I got access to my classroom a couple of weeks ago, and I’ve been nerding out on how to set it up. It’s a squarish room with pair tables for 22 students, fixed lab counters and sinks around the outside perimeter and a pair of fixed demo tables at the front. I’ve got old school vertical sliding whiteboards and a small SMART Board off to the side.
I have no idea what to do with the roughly 2 million little drawers and cubbies of the built-in cabinetry in the back room.
Right now, I’ve got it set up in three groups of 6 and one group of 4. I toyed with other arrangements as well. Lecture-style rows had the advantage of order and sight-lines to the board, but I thought it would make things more difficult for group work, collaboration, and discussion. I also tried a round-robin circle of tables to emphasize the importance of discussion in the science class, but I thought that it might be too good for this purpose — meaning that students would be tempted to distract each other across the room. Plus, group work remains hard in that arrangement anyway.
I plan to use the vertical sliding whiteboard for objectives and essential questions for the unit / lesson / day, and have it in the “up” position. The board underneath will be for classwork and examples we do in the lesson. The side board near the door will have the agenda for the week and all due items.
Corkboard… I’m thinking exemplary student work, class rules/expectations, and some of the many NASA posters I just got loaded up on thanks to former colleague Kevin back at Dryden. In the back there is a small table that I will probably use for a little career station, with info on science and engineering as careers, current events in science, and profiles of diverse scientists who are doing awesome work.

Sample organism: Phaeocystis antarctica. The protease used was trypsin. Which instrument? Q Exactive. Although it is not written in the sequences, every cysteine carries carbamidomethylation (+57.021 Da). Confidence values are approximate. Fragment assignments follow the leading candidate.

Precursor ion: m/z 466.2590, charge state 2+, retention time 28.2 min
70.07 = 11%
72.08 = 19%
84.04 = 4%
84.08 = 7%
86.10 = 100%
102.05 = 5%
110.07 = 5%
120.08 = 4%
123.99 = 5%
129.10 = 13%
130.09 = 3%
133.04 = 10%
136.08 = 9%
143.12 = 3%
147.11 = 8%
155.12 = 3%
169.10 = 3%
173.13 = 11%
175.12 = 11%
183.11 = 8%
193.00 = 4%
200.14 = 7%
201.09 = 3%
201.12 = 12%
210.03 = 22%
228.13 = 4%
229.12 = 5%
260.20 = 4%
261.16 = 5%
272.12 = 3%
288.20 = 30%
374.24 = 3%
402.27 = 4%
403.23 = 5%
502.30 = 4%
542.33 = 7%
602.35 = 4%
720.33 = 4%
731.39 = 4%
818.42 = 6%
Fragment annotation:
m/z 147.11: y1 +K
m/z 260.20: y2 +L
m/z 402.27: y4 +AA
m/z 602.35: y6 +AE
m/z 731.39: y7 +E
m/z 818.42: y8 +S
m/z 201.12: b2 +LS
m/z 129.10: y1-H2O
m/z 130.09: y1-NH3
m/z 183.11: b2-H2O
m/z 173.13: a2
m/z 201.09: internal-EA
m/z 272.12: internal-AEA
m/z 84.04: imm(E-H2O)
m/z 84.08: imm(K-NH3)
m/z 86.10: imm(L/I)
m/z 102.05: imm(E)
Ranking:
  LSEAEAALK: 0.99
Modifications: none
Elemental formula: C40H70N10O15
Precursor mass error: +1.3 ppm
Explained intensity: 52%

As for posters, in addition to the aforementioned NASA swag, I ordered four more: a “No Whining” sign, “Believe in Yourself: You’re More Capable Than You Think”, “Life Begins at the End of Your Comfort Zone”, and “Think: It’s Not Illegal Yet”. I plan on making a few more for classroom procedures and expectations, as well as (if I have time) a few of my favorite quotes with pictures of the person who said each.
“You must understand the whole of life, not just one little part of it. That is why you must read, that is why you must look at the skies, that is why you must sing and dance, and write poems and suffer and understand, for all that is life.” – Jiddu Krishnamurti (philosopher)
“For me, I am driven by two main philosophies: know more about the world than I knew yesterday — and lessen the suffering of others. You’d be surprised how far that gets you.” — Niel deGrasse Tyson (astrophysicist)
“Never be limited by other people’s limited imaginations…If you adopt their attitudes, then the possibility won’t exist because you’ll have already shut it out … You can hear other people’s wisdom, but you’ve got to re-evaluate the world for yourself.” — Mae Jemison (astronaut)
That’s all for now… I’m sure once I start getting down to the actual setup process much of this will change!